Recovery Types: The Differences Between Passive and Active Recovery

Recovery Types: The Differences Between Passive and Active Recovery

An essential thing to remember about recovery is that it is a process. There are two ways to recover from alcohol use and substance use disorders: passively and actively. Passive recovery involves abstinence from drugs or alcohol without treatment. In contrast, active recovery requires both abstinence and professional care. Between the passive and active ends of the recovery spectrum, exists variations in degree and many combinations of both extremes—depending on the individual in recovery. The choice between these two methods usually depends on the severity of the condition and the support system in place.

Understanding Passive Approach to Recovery

A passive recovery approach can be a helpful strategy for people who feel they can manage without traditional interventions and recovery protocols. This approach is ideal for the person who doesn't want to have anyone involved in your recovery. An example of this could be a person who one day decides to quick cigarettes cold turkey without getting guidance from their doctor, attending a smoking cessation group, using nicotine patches or other quitting aids.

There isn't much support in passive recovery because a person lacks collaborative relationships, which makes an individual opting for this approach more vulnerable to enticement and aggravation of triggers and relapse sooner than if they were to take a more active method. Relapse is not a guarantee but almost inevitable whether choosing to recover passively or actively.

Recovery isn't easy, and a passive recovery only makes things more complicated. For example, a person entering their sobriety in this way may know where they want to go in the long run—stop drinking or stop using substances. They may even know logical and systematic ways to achieve their end goal—stay away from people, places and things. But with a passive approach to recovery, a person may not be paying attention to the thoughts and feelings that arise in the current moment.

Passive recovery can lead to isolation and reluctance to seek help or communicate needs when issues arise. So, it's important to remember that passive is not progress and can complicate your recovery in the long run. 

The Benefits of Active Recovery

As the term suggests, in active recovery a person is actively involved in their treatment and maintains their sobriety with daily choices that are right for a moment because that is where they are—consciously, in the present moment. Faith is a catalyst for change most times, but with active recovery, the end goal is not something longed for or wished into existence. Your sobriety becomes something you work hard for every day to attain.

It's tough to tackle substance use or alcohol use disorders on your own. Being cut off from resources and a support system, as seen with the passive approach, may make the recovery process more challenging than it needs to be. As a result, active recovery improves your chances of healing while also leading a more contented and healthy life.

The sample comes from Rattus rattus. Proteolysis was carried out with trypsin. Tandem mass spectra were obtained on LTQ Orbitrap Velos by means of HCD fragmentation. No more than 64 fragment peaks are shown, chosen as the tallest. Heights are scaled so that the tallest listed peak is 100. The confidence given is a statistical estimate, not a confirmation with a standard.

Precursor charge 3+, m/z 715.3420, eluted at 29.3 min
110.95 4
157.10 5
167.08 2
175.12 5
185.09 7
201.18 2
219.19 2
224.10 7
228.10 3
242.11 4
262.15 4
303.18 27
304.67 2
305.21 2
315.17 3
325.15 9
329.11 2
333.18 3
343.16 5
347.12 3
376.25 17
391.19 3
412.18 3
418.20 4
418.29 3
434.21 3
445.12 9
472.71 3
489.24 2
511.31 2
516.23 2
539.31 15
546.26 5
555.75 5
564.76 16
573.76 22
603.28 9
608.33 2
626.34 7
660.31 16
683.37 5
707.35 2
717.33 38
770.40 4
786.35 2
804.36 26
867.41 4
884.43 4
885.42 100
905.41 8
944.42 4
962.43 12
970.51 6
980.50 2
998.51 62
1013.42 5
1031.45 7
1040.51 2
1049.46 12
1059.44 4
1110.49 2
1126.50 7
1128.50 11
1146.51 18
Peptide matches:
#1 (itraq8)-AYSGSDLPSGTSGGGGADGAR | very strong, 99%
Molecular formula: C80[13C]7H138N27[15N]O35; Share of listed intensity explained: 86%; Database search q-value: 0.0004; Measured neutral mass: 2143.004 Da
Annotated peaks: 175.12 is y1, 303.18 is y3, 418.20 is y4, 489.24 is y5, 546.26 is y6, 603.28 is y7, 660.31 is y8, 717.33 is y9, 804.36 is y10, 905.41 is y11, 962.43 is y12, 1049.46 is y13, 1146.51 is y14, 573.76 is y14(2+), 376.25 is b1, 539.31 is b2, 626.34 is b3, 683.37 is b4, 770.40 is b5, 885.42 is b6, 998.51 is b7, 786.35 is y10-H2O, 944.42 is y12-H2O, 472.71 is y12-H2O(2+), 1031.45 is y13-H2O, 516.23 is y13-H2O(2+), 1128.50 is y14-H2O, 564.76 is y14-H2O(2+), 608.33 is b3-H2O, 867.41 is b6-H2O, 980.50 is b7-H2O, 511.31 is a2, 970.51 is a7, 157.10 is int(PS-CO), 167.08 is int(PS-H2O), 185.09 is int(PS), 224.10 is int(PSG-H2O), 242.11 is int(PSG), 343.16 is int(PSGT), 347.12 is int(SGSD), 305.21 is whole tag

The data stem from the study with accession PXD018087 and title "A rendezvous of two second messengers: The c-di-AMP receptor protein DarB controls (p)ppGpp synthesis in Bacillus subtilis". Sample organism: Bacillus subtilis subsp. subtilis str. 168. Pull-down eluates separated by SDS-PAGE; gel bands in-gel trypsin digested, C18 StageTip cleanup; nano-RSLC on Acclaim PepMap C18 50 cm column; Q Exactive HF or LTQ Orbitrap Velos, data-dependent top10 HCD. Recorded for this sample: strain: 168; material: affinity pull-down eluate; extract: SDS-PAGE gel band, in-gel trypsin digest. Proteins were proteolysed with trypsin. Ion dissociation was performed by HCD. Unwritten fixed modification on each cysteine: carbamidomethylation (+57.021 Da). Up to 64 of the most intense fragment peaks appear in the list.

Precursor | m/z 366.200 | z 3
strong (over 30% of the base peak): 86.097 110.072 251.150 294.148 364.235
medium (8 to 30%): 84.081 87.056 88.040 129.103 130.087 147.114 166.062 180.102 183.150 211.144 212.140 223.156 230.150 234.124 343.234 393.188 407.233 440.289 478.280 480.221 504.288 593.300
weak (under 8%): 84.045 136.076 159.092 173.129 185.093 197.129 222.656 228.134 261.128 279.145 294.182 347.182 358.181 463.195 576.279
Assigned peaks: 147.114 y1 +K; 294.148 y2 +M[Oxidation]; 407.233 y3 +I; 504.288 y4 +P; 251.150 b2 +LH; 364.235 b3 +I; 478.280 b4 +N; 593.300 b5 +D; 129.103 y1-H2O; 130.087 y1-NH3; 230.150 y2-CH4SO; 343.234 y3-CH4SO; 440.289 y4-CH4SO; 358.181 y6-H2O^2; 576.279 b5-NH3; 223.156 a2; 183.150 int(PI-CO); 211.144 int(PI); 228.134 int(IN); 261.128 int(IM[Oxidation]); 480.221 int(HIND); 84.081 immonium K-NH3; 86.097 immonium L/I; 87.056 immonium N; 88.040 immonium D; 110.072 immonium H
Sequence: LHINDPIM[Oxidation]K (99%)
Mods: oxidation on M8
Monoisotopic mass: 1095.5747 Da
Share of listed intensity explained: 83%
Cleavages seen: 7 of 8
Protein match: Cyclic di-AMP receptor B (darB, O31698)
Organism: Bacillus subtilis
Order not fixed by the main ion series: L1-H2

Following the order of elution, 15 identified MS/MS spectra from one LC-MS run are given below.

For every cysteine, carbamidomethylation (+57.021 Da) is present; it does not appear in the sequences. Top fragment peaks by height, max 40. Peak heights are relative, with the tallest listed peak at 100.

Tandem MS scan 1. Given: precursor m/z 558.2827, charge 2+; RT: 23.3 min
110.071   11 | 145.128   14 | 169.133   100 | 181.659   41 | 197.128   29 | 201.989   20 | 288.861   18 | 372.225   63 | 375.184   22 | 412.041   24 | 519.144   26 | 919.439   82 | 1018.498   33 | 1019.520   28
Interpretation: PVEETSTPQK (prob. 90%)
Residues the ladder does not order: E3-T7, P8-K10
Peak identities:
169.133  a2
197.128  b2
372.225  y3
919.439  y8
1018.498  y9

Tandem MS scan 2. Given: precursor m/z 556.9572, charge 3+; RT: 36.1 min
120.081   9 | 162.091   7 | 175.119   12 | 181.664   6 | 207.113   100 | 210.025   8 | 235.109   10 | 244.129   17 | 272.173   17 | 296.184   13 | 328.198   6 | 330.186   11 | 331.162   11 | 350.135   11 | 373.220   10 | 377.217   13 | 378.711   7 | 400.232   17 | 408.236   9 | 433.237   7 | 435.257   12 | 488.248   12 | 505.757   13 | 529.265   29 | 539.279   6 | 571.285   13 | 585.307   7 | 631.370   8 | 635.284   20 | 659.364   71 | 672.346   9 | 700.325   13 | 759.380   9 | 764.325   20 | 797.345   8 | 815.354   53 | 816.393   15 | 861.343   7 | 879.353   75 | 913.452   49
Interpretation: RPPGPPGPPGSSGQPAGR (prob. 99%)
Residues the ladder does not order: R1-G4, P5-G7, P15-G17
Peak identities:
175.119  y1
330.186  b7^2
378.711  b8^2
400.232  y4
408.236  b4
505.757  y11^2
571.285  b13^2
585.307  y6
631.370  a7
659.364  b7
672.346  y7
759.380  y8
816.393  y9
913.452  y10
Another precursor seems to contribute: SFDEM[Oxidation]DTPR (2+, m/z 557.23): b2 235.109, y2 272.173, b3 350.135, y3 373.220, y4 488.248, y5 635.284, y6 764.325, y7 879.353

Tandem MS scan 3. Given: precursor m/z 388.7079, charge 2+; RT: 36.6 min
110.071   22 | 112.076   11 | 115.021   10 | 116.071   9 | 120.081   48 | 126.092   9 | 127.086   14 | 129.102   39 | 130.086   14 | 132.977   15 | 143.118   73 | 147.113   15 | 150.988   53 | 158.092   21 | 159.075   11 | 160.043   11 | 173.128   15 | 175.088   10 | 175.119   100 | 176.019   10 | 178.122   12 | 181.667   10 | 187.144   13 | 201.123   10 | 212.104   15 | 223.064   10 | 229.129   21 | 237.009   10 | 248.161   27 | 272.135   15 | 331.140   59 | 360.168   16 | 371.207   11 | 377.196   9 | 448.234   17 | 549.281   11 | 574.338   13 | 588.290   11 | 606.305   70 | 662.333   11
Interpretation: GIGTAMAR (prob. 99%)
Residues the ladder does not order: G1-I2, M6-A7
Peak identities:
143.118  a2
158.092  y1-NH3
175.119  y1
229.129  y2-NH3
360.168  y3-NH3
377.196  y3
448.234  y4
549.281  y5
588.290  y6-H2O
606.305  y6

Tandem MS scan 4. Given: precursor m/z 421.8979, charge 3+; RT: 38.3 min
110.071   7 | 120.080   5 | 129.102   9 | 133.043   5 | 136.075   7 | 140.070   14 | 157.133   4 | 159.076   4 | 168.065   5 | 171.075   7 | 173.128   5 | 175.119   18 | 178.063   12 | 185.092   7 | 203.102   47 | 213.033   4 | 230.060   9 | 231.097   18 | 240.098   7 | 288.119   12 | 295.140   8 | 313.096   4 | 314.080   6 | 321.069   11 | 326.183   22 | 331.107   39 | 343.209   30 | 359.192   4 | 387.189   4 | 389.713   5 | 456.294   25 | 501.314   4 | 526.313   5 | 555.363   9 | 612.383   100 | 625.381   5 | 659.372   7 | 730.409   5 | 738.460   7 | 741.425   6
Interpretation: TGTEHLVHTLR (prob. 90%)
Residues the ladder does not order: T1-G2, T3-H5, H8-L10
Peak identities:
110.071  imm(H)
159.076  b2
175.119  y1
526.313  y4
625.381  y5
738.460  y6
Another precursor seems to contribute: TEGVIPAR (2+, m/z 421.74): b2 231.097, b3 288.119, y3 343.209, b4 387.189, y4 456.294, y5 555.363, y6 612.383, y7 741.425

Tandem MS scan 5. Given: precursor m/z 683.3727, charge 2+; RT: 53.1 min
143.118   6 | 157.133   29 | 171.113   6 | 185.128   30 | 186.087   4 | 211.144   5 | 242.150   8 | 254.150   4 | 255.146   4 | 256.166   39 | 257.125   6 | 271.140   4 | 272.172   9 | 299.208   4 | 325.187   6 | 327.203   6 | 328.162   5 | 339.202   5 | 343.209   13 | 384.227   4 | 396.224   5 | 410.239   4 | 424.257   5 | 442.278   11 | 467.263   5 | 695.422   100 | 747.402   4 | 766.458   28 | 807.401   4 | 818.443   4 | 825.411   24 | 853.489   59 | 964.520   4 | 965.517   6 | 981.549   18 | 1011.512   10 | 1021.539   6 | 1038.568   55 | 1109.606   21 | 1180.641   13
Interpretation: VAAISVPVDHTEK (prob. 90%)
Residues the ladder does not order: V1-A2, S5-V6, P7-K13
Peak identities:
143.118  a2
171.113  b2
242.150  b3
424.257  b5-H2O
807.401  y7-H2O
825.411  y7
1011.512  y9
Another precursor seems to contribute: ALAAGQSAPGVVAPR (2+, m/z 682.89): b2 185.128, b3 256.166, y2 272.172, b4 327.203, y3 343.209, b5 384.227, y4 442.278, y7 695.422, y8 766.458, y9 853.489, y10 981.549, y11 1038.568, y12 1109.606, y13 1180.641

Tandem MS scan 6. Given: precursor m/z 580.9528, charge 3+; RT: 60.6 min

Active recovery goes far deeper than merely going through the motion. Your attendance in therapy or doctor visits, participation in groups, habit swapping, trigger resistance and reach outs to supportive people in crisis or not are deliberate actions you make to keep control of your life where it belongs—in your hands.  

Getting Professional Help and Preparing for Recovery

While many people who have an addiction think that they can do it independently, it doesn't always work—not for everyone. Also, it depends on the substance you're attempting to give up. However, the consensus among experts is that recovery cannot be considered the most successful unless an individual has been willing to follow through with treatment.

Once you've decided to stop drinking or using drugs, the first thing you should do is contact your primary care physician or mental health professional and inform them of your decision. Your provider can guide you in the safest way to stop smoking, drinking or whatever substance you want to quit.

Consider possible withdrawal.

There are withdrawal symptoms to consider most times that could be dangerous, if not fatal. Medications prescribed by your doctor may be of help in treating those symptoms. Also, your physician or a counselor may recommend medically supervised detox or time off from school or work to begin your recovery in residential rehab.

Get rid of everything that may entice you.

If you want to quit smoking cigarettes, for example, toss away ashtrays and unsmoked cigarettes. For individuals with alcohol use disorders, empty your refrigerator and pantry of any alcoholic beverages. If you have an opioid use disorder, you may drop off unused medicines at a police station or other designated drop-off locations. 

Prepare for cravings.

Keep a plethora of amusing diversions close at hand. When smokers quit, many keep their hands and mouths busy with carrot sticks or licorice to fight cravings. Sometimes, watching a good movie may help other substance users forget about their drug cravings. 

Get your support squad together.

Inform your loved ones you want treatment. When you're going through the withdrawal process, they'll be there to support and divert you when they can. Consider joining programs like Narcotics Anonymous or Alcoholics Anonymous.

If the end goal is to be sober, then seeking help and getting treatment from an addiction expert or rehabilitation facility is an excellent first step to your recovery. Along with being mindful of your environments, various social cues and trigger, it’s the daily choices you make that are the most effective actions you can take to grab your addiction by its monkey tail and live a healthier and happier life.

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